I'm not one for abbreviations, but:
O. M. G.
I was blown away by this book. That... doesn't usually happen. Even when books have big guns and stuff.
I didn't really know what Palimpsest was about when I was going into it, and I still have to say that the edges and borders are (appropriately) fuzzy. I guess I'd say that Palimpsest is part urban fantasy, part "mythpunk," part steampunk, and part literary darkness. Overall, I'm going to slam this home into the New Weird.
Yeah, yeah, people don't like that - so I've heard. But I do; at least, I only put things among the halls of the New Weird if I think they are sufficiently both:
I consider this a rough defintion for What-Is-Awesome-About-Being-Alive.
Valente's prose - or prose-poetry - or proetry - or poesy? - makes Palimpsest come alive. The images she conjures are insane. I was pretty certain, by the end, that she is a word-wizard.
There was a moment near the end when I thought Valente was going to do something that would possibly have shattered my soul; however, the opposite to my expectations ended up occurring, instead. At first, I felt like this move was slightly less than "realistic" and possibly a "cop out," but I came to appreciate it as I read the book and understood my own emotions vis-à-vis the outcome. Although the move I expected is exactly what I would have written before I read Palimpsest, I now see that there is such a thing as something costing too much in fiction; and if that happens, the story - no matter how realistic, well-reasoned, or fair - loses its heart.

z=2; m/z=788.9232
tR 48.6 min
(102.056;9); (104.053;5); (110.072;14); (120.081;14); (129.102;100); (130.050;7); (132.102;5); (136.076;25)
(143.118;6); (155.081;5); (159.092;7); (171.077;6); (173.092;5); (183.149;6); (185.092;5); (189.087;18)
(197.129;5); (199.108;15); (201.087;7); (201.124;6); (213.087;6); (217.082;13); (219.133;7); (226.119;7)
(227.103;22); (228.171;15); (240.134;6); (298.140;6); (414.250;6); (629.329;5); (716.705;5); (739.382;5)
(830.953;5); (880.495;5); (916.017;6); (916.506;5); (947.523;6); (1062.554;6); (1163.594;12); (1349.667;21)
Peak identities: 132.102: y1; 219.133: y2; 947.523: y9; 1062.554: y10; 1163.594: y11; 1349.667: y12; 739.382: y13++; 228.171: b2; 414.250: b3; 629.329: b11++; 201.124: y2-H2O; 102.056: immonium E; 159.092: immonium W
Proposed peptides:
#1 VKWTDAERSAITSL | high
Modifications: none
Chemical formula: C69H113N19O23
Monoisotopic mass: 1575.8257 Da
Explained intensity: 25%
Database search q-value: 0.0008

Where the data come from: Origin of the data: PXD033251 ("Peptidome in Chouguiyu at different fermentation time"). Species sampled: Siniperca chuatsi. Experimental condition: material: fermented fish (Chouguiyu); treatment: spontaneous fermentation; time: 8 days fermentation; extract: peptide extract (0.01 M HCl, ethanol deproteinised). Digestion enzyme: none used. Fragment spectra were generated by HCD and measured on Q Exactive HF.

Anyway, there's not a lot I can say exactly about Palimpsest, other than that, if you haven't read it, you ought to. It's fantastic; and it's fantastic in no small part because it really, truly made me care about the characters - which, despite the fact that I read nearly exclusively genre fiction these days, is, I think, one of the greatest problems with many genre works.
And Valente ain't got it.
...the problem. That's to say.